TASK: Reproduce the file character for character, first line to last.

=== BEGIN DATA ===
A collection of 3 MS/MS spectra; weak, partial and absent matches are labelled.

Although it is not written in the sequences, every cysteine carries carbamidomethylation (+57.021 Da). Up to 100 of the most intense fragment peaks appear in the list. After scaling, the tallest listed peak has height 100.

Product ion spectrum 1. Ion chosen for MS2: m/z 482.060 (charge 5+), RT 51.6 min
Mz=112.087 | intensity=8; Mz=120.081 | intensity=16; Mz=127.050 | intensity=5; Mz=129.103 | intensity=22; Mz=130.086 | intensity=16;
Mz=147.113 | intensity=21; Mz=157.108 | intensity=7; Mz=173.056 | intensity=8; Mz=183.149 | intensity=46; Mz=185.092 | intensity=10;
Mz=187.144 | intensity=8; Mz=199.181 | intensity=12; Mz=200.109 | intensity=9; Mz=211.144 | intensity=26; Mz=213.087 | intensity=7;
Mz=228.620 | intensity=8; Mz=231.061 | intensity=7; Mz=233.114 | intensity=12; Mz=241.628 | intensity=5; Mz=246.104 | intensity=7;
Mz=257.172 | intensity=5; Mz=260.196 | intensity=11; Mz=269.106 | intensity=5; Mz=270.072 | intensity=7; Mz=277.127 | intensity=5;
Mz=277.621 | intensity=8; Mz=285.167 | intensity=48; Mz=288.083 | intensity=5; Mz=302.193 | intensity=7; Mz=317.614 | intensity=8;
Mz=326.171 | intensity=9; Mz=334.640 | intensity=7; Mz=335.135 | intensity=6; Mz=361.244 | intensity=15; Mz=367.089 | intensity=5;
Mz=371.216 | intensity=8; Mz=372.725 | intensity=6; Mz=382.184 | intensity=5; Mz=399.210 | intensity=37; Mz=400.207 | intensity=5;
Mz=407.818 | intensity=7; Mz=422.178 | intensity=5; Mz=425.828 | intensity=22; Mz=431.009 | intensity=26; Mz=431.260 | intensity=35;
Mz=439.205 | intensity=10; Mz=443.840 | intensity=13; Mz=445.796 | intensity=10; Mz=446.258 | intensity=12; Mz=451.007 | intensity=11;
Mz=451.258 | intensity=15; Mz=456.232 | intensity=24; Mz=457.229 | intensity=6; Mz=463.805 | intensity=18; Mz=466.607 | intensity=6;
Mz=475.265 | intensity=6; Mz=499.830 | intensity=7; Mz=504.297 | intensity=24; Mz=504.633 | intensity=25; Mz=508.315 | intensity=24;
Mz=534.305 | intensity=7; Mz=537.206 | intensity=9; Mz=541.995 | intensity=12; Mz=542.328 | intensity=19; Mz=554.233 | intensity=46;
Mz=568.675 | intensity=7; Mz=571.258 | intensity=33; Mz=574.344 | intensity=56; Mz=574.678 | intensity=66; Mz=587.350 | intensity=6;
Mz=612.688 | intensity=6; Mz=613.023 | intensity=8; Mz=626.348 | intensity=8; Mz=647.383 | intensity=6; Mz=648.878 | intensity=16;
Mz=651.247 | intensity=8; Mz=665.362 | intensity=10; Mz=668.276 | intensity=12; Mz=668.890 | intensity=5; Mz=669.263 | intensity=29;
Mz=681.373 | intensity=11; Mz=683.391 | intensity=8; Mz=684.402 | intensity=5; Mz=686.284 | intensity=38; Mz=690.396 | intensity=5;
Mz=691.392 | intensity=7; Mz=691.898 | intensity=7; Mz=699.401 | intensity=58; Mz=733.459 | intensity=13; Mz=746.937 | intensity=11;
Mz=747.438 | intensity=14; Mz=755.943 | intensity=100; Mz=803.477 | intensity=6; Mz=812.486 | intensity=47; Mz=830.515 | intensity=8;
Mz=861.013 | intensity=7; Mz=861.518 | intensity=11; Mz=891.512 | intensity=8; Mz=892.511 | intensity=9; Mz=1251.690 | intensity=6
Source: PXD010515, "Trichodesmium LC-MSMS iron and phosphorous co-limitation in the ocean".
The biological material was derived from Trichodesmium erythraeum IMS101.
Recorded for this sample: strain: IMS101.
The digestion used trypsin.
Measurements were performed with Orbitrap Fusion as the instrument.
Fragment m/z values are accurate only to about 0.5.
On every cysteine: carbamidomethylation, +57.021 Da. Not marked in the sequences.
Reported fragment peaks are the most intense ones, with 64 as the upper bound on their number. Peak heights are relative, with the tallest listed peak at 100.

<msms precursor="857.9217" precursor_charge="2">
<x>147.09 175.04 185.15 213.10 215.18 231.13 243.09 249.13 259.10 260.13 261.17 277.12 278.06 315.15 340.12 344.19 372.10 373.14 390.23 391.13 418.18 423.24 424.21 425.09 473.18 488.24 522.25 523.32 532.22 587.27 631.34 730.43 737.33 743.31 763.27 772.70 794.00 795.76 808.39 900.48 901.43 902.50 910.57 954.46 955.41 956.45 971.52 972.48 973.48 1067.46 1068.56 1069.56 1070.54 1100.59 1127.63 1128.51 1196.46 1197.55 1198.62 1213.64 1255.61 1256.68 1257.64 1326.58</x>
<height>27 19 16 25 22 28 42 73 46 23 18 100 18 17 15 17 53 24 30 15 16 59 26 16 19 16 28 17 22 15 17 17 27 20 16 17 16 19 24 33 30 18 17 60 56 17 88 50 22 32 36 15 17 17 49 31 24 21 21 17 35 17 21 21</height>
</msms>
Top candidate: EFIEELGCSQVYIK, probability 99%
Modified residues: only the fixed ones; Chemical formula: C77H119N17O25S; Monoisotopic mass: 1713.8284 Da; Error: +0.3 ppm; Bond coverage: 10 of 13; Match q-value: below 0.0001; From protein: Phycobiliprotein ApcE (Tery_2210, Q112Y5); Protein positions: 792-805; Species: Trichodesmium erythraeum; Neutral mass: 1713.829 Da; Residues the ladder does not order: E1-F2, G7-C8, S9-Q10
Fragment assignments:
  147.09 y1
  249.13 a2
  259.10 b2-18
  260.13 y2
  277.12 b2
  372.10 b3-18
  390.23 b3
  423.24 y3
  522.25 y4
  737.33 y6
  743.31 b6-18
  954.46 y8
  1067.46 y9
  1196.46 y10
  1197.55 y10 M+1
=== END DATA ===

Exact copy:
A collection of 3 MS/MS spectra; weak, partial and absent matches are labelled.

Although it is not written in the sequences, every cysteine carries carbamidomethylation (+57.021 Da). Up to 100 of the most intense fragment peaks appear in the list. After scaling, the tallest listed peak has height 100.

Product ion spectrum 1. Ion chosen for MS2: m/z 482.060 (charge 5+), RT 51.6 min
Mz=112.087 | intensity=8; Mz=120.081 | intensity=16; Mz=127.050 | intensity=5; Mz=129.103 | intensity=22; Mz=130.086 | intensity=16;
Mz=147.113 | intensity=21; Mz=157.108 | intensity=7; Mz=173.056 | intensity=8; Mz=183.149 | intensity=46; Mz=185.092 | intensity=10;
Mz=187.144 | intensity=8; Mz=199.181 | intensity=12; Mz=200.109 | intensity=9; Mz=211.144 | intensity=26; Mz=213.087 | intensity=7;
Mz=228.620 | intensity=8; Mz=231.061 | intensity=7; Mz=233.114 | intensity=12; Mz=241.628 | intensity=5; Mz=246.104 | intensity=7;
Mz=257.172 | intensity=5; Mz=260.196 | intensity=11; Mz=269.106 | intensity=5; Mz=270.072 | intensity=7; Mz=277.127 | intensity=5;
Mz=277.621 | intensity=8; Mz=285.167 | intensity=48; Mz=288.083 | intensity=5; Mz=302.193 | intensity=7; Mz=317.614 | intensity=8;
Mz=326.171 | intensity=9; Mz=334.640 | intensity=7; Mz=335.135 | intensity=6; Mz=361.244 | intensity=15; Mz=367.089 | intensity=5;
Mz=371.216 | intensity=8; Mz=372.725 | intensity=6; Mz=382.184 | intensity=5; Mz=399.210 | intensity=37; Mz=400.207 | intensity=5;
Mz=407.818 | intensity=7; Mz=422.178 | intensity=5; Mz=425.828 | intensity=22; Mz=431.009 | intensity=26; Mz=431.260 | intensity=35;
Mz=439.205 | intensity=10; Mz=443.840 | intensity=13; Mz=445.796 | intensity=10; Mz=446.258 | intensity=12; Mz=451.007 | intensity=11;
Mz=451.258 | intensity=15; Mz=456.232 | intensity=24; Mz=457.229 | intensity=6; Mz=463.805 | intensity=18; Mz=466.607 | intensity=6;
Mz=475.265 | intensity=6; Mz=499.830 | intensity=7; Mz=504.297 | intensity=24; Mz=504.633 | intensity=25; Mz=508.315 | intensity=24;
Mz=534.305 | intensity=7; Mz=537.206 | intensity=9; Mz=541.995 | intensity=12; Mz=542.328 | intensity=19; Mz=554.233 | intensity=46;
Mz=568.675 | intensity=7; Mz=571.258 | intensity=33; Mz=574.344 | intensity=56; Mz=574.678 | intensity=66; Mz=587.350 | intensity=6;
Mz=612.688 | intensity=6; Mz=613.023 | intensity=8; Mz=626.348 | intensity=8; Mz=647.383 | intensity=6; Mz=648.878 | intensity=16;
Mz=651.247 | intensity=8; Mz=665.362 | intensity=10; Mz=668.276 | intensity=12; Mz=668.890 | intensity=5; Mz=669.263 | intensity=29;
Mz=681.373 | intensity=11; Mz=683.391 | intensity=8; Mz=684.402 | intensity=5; Mz=686.284 | intensity=38; Mz=690.396 | intensity=5;
Mz=691.392 | intensity=7; Mz=691.898 | intensity=7; Mz=699.401 | intensity=58; Mz=733.459 | intensity=13; Mz=746.937 | intensity=11;
Mz=747.438 | intensity=14; Mz=755.943 | intensity=100; Mz=803.477 | intensity=6; Mz=812.486 | intensity=47; Mz=830.515 | intensity=8;
Mz=861.013 | intensity=7; Mz=861.518 | intensity=11; Mz=891.512 | intensity=8; Mz=892.511 | intensity=9; Mz=1251.690 | intensity=6
Source: PXD010515, "Trichodesmium LC-MSMS iron and phosphorous co-limitation in the ocean".
The biological material was derived from Trichodesmium erythraeum IMS101.
Recorded for this sample: strain: IMS101.
The digestion used trypsin.
Measurements were performed with Orbitrap Fusion as the instrument.
Fragment m/z values are accurate only to about 0.5.
On every cysteine: carbamidomethylation, +57.021 Da. Not marked in the sequences.
Reported fragment peaks are the most intense ones, with 64 as the upper bound on their number. Peak heights are relative, with the tallest listed peak at 100.

<msms precursor="857.9217" precursor_charge="2">
<x>147.09 175.04 185.15 213.10 215.18 231.13 243.09 249.13 259.10 260.13 261.17 277.12 278.06 315.15 340.12 344.19 372.10 373.14 390.23 391.13 418.18 423.24 424.21 425.09 473.18 488.24 522.25 523.32 532.22 587.27 631.34 730.43 737.33 743.31 763.27 772.70 794.00 795.76 808.39 900.48 901.43 902.50 910.57 954.46 955.41 956.45 971.52 972.48 973.48 1067.46 1068.56 1069.56 1070.54 1100.59 1127.63 1128.51 1196.46 1197.55 1198.62 1213.64 1255.61 1256.68 1257.64 1326.58</x>
<height>27 19 16 25 22 28 42 73 46 23 18 100 18 17 15 17 53 24 30 15 16 59 26 16 19 16 28 17 22 15 17 17 27 20 16 17 16 19 24 33 30 18 17 60 56 17 88 50 22 32 36 15 17 17 49 31 24 21 21 17 35 17 21 21</height>
</msms>
Top candidate: EFIEELGCSQVYIK, probability 99%
Modified residues: only the fixed ones; Chemical formula: C77H119N17O25S; Monoisotopic mass: 1713.8284 Da; Error: +0.3 ppm; Bond coverage: 10 of 13; Match q-value: below 0.0001; From protein: Phycobiliprotein ApcE (Tery_2210, Q112Y5); Protein positions: 792-805; Species: Trichodesmium erythraeum; Neutral mass: 1713.829 Da; Residues the ladder does not order: E1-F2, G7-C8, S9-Q10
Fragment assignments:
  147.09 y1
  249.13 a2
  259.10 b2-18
  260.13 y2
  277.12 b2
  372.10 b3-18
  390.23 b3
  423.24 y3
  522.25 y4
  737.33 y6
  743.31 b6-18
  954.46 y8
  1067.46 y9
  1196.46 y10
  1197.55 y10 M+1